ATLANTA — Erica Mondragon (B.S.W. ’22) shares her personal story as a caregiver at an early age — and as the middle child in an undocumented immigrant family dealing with substance abuse, recovery and medical issues — to show others what is possible.
“I’m an open book,” Mondragon said. “Social work has taught me that accountability and openness are better than being closed off. It helps to know when you’re a bystander or can do something to make a change. After years of being a bystander to substance abuse, I want to help those who suffer from it.”
At age 10, Mondragon accompanied her mother to day-long cancer treatments, serving as her translator and support system.
“I was always that main support my family needed,” she said. “When I was a child, I thought it would have been great to have someone there with me, to help me, even though I was with my dad or mom, brother or sister. I would have been grateful for a social worker to help me navigate, regulate and cope with my emotions.”
As a high school senior, Mondragon went to a counselor to discuss her family’s issues.
“She would ask me about my future prospects, and where I’d be going to college,” Mondragon said. “Going to college seemed out of my range given the things I was dealing with at home. I was just trying to graduate from high school. She took it a step further and asked me about my dreams.”
Mondragon realized she wanted to help people.
“I wanted to be a social worker,” she said. “Encountering social workers in rehab facilities who were helping my loved ones, it was the first time I’d seen social work as a profession.”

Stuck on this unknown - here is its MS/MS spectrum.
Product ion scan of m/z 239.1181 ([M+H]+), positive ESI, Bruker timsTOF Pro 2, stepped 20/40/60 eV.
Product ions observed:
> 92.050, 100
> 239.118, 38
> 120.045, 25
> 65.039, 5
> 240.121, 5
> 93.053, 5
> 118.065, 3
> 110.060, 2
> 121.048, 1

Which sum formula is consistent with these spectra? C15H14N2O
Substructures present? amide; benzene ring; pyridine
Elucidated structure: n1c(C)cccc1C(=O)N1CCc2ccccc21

Mondragon started in the psychology program at Georgia Gwinnett College, then transferred to Georgia State for her B.S.W. She will join the Master of Social Work program at Kennesaw State University this fall, after which she plans to get her license and go into casework. Her field placement at Georgia Hope, a foster care and adoption agency in Conyers, Ga., helped lead her to the MSW.
“I did a lot of research for my field placement, coming to it from my experience,” she said. “When I was younger, my parents told us we could be taken away from them. They used foster care more as a warning. As I got older, I realized my parents could be taken away, so I became interested in foster care and what it looked like. Case management and working with the agency gave me a whole different perspective.”
Mondragon’s plans will take her full circle. “With an LCSW, I can work in hospitals, rehabs and recovery centers with children and teens who have addiction problems,” she said. “I’m aiming for things I really want to change — a new way of being one-on-one with families and people who have these problems.”
At home, Mondragon’s mom continues to battle cancer, her siblings are doing better, and her father supports her the best way he can.
“Recovery isn’t a one-size-fits-all,” she said. “Everyone’s looks different.”
Photo by Steven Thackston